UK asylum removals to Iraq not just a farce, a disgrace
An attempt by the UK Border Agency last week to forcibly remove some 44 refused Iraqi asylum seekers and send them back to Baghdad appears to have been conducted by the Keystone Cops – or rather the Keystone Private Security Contractors.
The Times describes the efforts as both a ‘fiasco’ and a ‘debacle’. Hardly surprising, it seems. The plane was turned around at Baghdad airport and the majority of its passengers sent back to the UK, after a reportedly angry exchange with Iraqi officials at the airport, in which the surprised airport commander is said to have threatened to set fire to the plane if it did not return to the UK within two hours.
The Guardian reports allegations of beatings and mistreatment from the deportees themselves, who say they were physically and racially abused by security guards on board. They also report that no-one twigged that having an Arabic interpreter on board might be a good idea, leaving one of the deportees to do the translation himself.
Head of the Border Agency Lin Homer will now face questions from the Home Affairs Select Committee, says the Indie.
The farcical (and presumably rather expensive) exercise would be amusing if it wasn’t so serious. There’s a very good reason why the government hasn’t been able to return people to southern and central Iraq until now. It is still incredibly dangerous. The Foreign Office website says “We advise against all travel to Baghdad and its surrounding area,” and goes on to explain why:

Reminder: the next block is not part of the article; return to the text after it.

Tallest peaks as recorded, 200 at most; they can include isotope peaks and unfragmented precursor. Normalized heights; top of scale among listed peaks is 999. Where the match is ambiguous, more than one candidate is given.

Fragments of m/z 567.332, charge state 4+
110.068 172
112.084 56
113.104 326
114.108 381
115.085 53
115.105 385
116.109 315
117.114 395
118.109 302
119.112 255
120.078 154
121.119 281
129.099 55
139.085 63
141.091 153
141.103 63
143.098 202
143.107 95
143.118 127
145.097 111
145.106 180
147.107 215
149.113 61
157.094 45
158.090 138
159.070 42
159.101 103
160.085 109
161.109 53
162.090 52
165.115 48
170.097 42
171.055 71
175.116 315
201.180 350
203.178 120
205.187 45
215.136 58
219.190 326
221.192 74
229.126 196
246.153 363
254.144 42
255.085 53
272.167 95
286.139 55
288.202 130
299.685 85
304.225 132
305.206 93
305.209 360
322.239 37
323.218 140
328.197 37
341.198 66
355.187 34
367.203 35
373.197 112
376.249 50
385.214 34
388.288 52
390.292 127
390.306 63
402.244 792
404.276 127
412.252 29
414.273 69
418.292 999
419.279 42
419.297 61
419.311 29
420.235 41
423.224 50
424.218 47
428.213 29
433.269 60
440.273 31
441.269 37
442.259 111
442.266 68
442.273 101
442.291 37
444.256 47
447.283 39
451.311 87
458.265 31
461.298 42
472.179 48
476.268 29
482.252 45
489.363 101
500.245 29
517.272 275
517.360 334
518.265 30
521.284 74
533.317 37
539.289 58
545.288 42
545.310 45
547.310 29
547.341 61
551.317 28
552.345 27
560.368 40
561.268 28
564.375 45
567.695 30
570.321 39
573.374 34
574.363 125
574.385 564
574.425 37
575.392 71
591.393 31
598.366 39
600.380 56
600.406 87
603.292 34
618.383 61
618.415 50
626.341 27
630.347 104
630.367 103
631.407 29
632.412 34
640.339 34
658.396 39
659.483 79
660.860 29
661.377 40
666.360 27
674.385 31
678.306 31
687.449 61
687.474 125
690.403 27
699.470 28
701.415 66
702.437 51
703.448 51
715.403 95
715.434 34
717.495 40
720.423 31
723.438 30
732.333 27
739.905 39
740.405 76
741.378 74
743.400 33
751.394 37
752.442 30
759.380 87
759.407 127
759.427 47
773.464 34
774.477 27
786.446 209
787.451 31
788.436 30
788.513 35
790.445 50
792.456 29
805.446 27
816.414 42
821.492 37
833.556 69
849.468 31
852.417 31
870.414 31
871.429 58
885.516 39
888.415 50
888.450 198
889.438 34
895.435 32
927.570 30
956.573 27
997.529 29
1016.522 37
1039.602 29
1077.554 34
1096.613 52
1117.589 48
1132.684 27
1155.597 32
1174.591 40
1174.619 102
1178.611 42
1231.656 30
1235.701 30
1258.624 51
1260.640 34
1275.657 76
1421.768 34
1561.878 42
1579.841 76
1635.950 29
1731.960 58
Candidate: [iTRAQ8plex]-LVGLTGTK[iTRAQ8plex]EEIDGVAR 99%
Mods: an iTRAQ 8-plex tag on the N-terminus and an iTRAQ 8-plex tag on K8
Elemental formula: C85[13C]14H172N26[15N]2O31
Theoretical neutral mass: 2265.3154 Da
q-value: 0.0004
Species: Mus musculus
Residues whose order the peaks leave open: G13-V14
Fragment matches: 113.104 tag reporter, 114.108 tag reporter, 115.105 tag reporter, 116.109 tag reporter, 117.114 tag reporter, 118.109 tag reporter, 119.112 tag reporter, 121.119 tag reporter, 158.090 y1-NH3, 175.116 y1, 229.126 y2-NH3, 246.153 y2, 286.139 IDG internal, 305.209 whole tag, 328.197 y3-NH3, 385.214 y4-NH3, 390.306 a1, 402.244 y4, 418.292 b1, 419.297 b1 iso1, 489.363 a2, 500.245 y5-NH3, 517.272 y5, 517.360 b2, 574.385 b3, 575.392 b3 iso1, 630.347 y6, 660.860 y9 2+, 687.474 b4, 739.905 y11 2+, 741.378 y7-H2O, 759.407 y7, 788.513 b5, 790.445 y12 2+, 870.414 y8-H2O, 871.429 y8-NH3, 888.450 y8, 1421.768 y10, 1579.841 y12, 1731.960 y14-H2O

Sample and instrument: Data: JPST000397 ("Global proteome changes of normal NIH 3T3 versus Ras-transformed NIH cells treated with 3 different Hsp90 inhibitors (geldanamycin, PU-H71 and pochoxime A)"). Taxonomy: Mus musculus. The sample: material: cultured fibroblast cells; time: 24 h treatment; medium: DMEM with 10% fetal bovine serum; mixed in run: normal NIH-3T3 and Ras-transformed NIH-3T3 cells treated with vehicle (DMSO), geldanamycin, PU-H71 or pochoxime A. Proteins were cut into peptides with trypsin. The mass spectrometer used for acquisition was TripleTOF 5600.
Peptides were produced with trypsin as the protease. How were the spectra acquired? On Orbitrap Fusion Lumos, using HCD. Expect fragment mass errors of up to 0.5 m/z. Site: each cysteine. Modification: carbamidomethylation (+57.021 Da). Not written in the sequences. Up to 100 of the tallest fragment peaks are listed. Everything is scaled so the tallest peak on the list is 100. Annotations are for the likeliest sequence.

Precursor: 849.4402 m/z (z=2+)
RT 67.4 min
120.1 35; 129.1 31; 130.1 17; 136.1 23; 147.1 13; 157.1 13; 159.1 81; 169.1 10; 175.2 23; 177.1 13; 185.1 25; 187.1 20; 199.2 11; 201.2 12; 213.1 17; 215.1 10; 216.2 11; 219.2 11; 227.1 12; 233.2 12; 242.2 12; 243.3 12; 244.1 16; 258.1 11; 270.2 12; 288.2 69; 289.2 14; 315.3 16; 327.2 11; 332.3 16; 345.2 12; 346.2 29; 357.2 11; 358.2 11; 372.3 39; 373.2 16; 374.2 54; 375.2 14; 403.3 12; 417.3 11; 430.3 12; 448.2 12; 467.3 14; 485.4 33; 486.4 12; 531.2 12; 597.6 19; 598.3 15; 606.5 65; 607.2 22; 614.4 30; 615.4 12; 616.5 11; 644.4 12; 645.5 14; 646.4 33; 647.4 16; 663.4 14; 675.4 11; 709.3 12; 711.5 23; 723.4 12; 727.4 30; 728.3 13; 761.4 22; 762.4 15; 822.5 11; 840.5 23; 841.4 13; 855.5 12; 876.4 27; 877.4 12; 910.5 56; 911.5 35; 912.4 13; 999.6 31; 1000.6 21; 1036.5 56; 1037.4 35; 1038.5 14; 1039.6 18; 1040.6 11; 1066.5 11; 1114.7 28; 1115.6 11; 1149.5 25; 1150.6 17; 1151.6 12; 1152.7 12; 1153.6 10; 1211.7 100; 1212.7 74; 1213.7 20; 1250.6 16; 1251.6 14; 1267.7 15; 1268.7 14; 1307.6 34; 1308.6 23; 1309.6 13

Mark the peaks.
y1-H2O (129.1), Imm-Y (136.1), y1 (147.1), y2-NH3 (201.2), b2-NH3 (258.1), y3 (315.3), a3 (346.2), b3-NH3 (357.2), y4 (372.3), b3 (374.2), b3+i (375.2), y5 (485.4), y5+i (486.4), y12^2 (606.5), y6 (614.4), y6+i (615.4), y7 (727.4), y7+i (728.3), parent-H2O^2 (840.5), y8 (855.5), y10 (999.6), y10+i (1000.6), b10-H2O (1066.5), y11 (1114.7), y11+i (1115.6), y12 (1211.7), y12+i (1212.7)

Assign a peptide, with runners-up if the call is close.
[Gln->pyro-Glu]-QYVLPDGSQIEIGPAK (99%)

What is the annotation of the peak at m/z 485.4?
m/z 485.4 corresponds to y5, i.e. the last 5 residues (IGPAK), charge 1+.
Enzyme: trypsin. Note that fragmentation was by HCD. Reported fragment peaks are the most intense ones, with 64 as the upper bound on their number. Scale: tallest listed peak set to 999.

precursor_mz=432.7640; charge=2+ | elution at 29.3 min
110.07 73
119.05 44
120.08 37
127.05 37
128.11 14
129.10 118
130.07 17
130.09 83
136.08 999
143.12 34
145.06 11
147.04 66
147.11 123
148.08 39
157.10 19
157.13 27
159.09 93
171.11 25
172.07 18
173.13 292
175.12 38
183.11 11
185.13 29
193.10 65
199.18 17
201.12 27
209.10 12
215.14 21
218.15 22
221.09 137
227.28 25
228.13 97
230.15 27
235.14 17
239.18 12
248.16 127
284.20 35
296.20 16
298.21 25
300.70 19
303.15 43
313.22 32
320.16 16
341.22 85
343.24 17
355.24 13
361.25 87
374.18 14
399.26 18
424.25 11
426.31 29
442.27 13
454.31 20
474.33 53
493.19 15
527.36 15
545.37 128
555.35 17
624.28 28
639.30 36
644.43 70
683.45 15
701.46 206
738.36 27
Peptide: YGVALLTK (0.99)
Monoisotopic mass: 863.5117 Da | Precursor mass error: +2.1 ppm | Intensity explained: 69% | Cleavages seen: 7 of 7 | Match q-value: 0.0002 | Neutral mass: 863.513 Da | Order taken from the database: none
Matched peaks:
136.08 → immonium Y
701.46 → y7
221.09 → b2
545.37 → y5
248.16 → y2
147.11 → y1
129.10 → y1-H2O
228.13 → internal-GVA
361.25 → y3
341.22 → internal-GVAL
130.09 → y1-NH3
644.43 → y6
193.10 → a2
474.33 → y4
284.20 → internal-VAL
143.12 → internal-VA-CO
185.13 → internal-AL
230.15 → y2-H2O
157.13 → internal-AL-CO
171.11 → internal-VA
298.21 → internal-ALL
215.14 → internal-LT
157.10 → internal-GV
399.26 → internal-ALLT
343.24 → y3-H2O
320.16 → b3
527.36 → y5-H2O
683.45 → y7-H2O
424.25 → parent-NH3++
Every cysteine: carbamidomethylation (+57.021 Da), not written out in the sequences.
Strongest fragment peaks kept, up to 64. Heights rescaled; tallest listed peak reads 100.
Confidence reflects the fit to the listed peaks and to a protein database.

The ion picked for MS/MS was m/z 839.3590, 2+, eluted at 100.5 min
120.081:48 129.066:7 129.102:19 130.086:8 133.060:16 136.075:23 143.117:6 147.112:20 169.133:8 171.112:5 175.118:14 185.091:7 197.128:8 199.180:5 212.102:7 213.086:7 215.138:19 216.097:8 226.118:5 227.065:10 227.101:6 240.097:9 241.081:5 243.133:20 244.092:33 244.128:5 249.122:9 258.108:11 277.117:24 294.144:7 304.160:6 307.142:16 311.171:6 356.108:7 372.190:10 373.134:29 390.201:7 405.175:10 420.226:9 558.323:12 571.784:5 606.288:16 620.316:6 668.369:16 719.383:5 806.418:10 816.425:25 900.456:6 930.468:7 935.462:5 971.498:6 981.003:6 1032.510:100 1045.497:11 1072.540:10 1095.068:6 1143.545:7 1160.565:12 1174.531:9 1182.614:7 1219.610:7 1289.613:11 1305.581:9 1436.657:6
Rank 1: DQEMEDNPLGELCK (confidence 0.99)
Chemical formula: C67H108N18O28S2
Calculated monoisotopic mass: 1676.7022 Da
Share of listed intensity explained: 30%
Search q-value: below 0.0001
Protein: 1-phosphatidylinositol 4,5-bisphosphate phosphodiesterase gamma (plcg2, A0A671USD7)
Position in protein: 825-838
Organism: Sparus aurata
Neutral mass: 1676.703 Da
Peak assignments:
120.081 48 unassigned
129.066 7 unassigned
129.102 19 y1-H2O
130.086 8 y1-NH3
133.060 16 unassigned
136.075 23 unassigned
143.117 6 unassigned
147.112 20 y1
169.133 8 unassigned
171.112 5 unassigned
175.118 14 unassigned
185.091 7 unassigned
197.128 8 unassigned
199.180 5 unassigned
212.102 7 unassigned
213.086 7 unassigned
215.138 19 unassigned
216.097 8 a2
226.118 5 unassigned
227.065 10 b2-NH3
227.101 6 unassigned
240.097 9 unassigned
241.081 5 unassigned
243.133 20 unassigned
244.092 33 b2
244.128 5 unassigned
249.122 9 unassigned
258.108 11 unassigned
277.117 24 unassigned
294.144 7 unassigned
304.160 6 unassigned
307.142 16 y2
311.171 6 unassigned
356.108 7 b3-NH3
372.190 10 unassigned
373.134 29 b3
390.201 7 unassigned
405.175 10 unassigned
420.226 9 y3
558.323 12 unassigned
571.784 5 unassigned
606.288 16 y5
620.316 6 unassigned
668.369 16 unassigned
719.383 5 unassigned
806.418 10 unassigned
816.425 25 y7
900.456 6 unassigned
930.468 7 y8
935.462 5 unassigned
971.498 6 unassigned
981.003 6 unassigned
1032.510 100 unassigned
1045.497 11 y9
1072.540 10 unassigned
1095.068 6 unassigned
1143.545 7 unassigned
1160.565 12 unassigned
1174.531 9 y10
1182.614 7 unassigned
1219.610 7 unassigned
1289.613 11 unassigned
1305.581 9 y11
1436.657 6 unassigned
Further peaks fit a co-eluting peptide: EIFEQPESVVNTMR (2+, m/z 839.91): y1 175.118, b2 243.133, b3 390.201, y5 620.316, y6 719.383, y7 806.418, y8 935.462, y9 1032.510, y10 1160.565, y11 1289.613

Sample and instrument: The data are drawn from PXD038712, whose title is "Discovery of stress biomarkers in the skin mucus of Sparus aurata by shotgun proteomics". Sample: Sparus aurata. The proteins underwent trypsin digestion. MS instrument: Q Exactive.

“…the situation remains highly dangerous with a continuing high threat of terrorism throughout the country (except in the Kurdish Region). This includes violence and kidnapping targeting foreign nationals (including individuals of non-western appearance)… Even those working with dedicated protection teams should exercise extreme caution.”
I don’t think the abusive security guards counts as a ‘dedicated protection team’, either.
This was a dangerous and ill-conceived plan which, had it not been such a spectacular failure, may well have put people’s lives at risk. It doesn’t take Henry Kissinger to work out that Baghdad and southern/central Iraq is still dangerous – you just have to open a newspaper to read reports of bombings, shootings, kidnapping and torture. NOT a safe place to which refused asylum seekers can be removed. While it may be politically inconvenient for the government to continue providing refugee protection to Iraqis whose asylum claims have been turned down, until the place is safe enough for people to return to, that’s precisely what they should be doing.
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